There’s no shortage of symbols for the problems that beset Irish governance, from electronic voting machines to the continued attempts to strangle Freedom of Information.

Back when the Celtic Tiger was purring nicely, and the government was running out of ways to spend money (because fixing schools and hospitals would have made too much sense) we decided to convert our speed limit signs to metric.

It was a major undertaking, and if nothing else had the benefit of educating drivers about the speed limits on Irish roads.

After the change, there were a set of defaults in place: 120km/h on motorways, 100km/h on national roads, 80km/h on regional roads, 50km/h (and occasionally 30km/h) in towns and villages.

But what about a road where the default didn’t really match conditions? Some regional roads are dual carriageways where 100km/h is a safe speed. And some national and regional roads are dangerous long before you hit 80km/h.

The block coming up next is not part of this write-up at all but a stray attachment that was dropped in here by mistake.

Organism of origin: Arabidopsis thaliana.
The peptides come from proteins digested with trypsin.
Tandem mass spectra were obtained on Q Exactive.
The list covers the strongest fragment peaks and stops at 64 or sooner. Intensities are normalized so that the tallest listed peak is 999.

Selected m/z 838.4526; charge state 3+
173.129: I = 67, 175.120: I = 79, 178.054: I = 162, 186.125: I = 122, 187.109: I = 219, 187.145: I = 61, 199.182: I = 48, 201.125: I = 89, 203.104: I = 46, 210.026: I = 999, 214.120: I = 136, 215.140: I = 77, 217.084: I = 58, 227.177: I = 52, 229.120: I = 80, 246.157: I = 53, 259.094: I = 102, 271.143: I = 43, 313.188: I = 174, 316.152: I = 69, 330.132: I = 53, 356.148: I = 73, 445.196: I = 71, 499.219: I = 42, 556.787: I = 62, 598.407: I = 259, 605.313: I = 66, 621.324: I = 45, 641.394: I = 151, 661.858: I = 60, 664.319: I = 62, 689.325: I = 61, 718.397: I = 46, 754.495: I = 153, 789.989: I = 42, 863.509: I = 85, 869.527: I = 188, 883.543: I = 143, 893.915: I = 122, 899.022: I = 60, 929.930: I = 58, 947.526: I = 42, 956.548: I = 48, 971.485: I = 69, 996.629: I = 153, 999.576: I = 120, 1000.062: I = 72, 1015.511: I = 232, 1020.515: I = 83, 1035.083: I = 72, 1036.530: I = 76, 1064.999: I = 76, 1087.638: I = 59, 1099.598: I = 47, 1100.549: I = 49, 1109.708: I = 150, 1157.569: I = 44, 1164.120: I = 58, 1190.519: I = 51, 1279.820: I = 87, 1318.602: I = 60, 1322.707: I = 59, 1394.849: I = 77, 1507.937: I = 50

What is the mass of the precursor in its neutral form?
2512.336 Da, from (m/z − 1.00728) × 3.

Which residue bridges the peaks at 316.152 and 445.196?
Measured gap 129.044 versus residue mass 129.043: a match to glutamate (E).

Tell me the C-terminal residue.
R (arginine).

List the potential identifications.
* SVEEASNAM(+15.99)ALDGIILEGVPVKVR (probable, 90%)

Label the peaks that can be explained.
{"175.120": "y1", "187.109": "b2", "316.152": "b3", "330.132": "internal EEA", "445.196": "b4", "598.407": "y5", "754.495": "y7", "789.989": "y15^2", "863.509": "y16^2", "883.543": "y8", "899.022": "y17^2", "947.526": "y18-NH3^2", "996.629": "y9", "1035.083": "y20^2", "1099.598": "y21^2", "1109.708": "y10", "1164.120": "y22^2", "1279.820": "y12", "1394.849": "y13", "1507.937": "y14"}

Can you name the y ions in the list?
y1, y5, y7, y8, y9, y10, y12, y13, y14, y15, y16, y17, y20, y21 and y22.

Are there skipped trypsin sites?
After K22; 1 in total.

Reviews were promised.

And then pretty much nothing happened.

Now the government is promising a proper review of all those small rural roads with 80km/h limits.

Well, sort of.

The government promises “rural slow signs“.

But the limits will be unchanged.

The appearance of change, made real.

Image © Faduda

Published by Gerard Cunningham

Gerard Cunningham occupies his time working as a journalist, writer, sub-editor, blogger and tweeter, yet still finds himself underemployed. Go figure.